It’s such a seminal age for children as well. But your portrayal is not nostalgic in any way...did you strive for the portrayal to be very real? Both Somersault and this film are very sensual; you get a real sense of what it’s like to be in the environment that’s on screen.
Adam Arkapaw, the cinematographer and I, knew that the reason the book worked, and the script, in a way, was because, you don’t see her [Lore] first off as a Nazi. And that’s why I put her in the first scene in the bath.
Yeah right, she’s a girl first.
She’s a young girl and she’s hearing her sister playing hopscotch. Franz Rodenkirchen who was my script editor, he also said it’s one of the few times in the film where she’s really, completely alone.
Because it is very much a story about her, as well, as much as it’s about anything else, I think.
It is. I think it’s about her. I really do. I think her trajectory is really clear. She starts off thinking she understands the world, and she never questions it, and that that world’s about sacrifice, and love of the fatherland and love of Hitler, and discipline. And then she realises that everything she believed in is false and, at the end she’s just filled with questions: “who am I? What is my country, what is my life going to be?”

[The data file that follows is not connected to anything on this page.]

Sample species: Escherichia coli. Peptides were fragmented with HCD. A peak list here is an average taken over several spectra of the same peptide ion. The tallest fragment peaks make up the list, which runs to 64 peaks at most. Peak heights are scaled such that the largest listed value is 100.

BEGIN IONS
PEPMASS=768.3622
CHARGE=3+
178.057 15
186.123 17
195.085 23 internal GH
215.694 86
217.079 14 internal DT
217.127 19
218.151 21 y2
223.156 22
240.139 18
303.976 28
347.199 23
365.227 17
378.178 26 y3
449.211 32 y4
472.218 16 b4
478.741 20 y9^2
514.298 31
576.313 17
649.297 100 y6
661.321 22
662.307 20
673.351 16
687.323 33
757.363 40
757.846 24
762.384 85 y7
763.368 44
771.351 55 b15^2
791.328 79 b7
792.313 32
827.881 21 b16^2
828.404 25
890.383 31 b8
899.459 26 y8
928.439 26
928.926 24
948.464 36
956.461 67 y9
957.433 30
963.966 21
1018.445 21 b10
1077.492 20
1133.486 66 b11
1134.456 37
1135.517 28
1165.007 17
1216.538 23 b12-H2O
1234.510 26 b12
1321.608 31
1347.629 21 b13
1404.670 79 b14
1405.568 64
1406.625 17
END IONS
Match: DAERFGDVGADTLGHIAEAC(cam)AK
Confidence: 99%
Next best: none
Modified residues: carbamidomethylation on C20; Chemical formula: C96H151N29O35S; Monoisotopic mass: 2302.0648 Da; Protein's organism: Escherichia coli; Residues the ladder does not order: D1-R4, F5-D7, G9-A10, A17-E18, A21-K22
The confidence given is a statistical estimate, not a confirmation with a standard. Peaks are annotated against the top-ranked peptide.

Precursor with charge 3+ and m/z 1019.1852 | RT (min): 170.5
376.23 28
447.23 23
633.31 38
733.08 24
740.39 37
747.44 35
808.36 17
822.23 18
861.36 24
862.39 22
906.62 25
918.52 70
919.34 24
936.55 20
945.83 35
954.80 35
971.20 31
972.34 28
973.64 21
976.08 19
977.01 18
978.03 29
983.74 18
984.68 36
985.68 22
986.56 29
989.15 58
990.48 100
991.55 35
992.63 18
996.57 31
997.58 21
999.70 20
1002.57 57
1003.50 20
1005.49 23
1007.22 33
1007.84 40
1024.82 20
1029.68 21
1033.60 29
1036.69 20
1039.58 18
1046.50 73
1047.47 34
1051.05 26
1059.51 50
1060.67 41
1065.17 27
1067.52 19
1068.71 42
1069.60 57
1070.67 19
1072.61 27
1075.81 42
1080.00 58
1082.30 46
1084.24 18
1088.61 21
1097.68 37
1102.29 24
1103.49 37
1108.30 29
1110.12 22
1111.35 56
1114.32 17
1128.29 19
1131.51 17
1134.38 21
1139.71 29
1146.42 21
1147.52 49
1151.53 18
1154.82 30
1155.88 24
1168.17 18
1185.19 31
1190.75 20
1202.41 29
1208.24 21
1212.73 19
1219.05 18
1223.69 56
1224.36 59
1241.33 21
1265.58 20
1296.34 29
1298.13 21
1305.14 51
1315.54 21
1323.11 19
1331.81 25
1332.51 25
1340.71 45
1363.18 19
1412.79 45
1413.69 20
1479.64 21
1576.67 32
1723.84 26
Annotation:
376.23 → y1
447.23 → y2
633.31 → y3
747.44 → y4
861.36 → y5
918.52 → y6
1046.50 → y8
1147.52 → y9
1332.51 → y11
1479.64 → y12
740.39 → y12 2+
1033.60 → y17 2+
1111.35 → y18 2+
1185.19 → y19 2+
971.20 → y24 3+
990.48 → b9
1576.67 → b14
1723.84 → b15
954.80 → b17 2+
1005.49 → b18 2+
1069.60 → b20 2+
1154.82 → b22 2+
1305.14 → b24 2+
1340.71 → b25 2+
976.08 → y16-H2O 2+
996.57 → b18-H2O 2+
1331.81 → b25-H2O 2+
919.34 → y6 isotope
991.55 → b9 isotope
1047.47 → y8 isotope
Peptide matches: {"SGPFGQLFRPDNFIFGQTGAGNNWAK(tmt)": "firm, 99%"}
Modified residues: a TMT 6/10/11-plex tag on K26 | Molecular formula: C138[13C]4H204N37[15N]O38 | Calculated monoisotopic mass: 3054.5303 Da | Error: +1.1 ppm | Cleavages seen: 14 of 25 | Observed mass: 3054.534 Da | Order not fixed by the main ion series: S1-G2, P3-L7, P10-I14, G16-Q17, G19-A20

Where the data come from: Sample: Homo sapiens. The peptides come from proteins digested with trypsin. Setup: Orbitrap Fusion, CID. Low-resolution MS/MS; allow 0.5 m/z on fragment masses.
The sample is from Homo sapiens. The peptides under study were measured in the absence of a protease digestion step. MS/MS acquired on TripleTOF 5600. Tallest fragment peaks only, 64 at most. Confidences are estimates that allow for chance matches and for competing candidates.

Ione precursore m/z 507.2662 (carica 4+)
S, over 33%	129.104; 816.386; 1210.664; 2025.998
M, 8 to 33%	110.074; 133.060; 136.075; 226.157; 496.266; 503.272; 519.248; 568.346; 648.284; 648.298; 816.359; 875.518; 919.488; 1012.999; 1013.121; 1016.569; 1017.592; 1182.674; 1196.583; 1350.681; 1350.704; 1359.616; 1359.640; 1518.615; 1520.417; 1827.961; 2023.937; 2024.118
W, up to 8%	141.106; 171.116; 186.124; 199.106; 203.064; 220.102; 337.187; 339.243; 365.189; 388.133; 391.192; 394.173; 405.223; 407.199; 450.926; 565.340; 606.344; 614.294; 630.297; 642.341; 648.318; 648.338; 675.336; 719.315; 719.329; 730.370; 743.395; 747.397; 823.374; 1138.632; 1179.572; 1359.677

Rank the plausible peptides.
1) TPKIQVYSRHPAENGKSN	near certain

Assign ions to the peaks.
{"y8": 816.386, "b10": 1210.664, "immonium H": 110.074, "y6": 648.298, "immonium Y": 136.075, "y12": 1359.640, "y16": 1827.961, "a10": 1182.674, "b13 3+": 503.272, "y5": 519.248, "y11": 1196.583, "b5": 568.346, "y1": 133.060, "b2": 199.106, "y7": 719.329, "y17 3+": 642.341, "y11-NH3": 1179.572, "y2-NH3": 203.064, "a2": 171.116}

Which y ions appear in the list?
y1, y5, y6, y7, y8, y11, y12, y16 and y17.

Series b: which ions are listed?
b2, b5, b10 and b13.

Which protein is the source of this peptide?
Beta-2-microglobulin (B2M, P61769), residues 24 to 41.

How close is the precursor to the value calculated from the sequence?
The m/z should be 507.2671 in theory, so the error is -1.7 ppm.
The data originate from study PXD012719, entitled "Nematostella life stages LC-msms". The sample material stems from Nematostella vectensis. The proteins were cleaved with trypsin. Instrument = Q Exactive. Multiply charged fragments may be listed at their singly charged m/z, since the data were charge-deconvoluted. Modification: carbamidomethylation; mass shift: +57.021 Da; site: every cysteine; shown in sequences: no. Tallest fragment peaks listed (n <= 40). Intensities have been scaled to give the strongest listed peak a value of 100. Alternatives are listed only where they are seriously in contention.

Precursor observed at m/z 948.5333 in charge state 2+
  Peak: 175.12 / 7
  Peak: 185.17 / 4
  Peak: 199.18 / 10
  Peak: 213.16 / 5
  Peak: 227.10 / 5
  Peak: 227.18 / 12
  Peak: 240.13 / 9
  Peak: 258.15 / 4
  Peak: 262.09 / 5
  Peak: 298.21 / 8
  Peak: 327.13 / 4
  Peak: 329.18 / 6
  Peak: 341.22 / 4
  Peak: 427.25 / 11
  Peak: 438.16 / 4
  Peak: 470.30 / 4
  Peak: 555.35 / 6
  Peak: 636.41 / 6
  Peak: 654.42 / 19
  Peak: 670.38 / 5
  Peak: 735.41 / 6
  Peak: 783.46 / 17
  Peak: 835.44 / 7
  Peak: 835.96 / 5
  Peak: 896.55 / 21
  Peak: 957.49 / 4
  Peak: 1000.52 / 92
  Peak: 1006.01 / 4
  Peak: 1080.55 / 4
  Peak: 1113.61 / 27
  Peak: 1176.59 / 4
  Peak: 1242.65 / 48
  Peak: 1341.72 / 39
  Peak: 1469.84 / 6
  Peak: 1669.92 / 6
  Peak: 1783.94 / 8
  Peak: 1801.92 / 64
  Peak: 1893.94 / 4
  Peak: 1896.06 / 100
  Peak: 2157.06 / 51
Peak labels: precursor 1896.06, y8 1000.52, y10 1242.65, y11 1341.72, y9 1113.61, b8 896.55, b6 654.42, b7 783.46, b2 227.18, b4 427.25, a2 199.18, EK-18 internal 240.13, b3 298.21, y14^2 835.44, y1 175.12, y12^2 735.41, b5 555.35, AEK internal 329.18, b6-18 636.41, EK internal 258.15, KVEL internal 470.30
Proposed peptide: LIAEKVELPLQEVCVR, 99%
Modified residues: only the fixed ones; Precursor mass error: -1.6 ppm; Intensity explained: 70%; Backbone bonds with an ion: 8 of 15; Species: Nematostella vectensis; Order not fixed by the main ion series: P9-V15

Do you think that the relationship between her and Thomas is also very much from her perspective?
He’s very dark, you see him from the angle that she would see him...as an outsider.
In the book, it’s really beautiful how Rachel [Seiffert, author of The Dark Room] just focuses on bits of his skin, and the blue veins beneath. We saw him as a really gothic character, and he’s really unknowable, you don’t know what he is. We didn’t know. Even, as writers, we were always struggling with: “is he telling the truth?” It’s a fascinating character.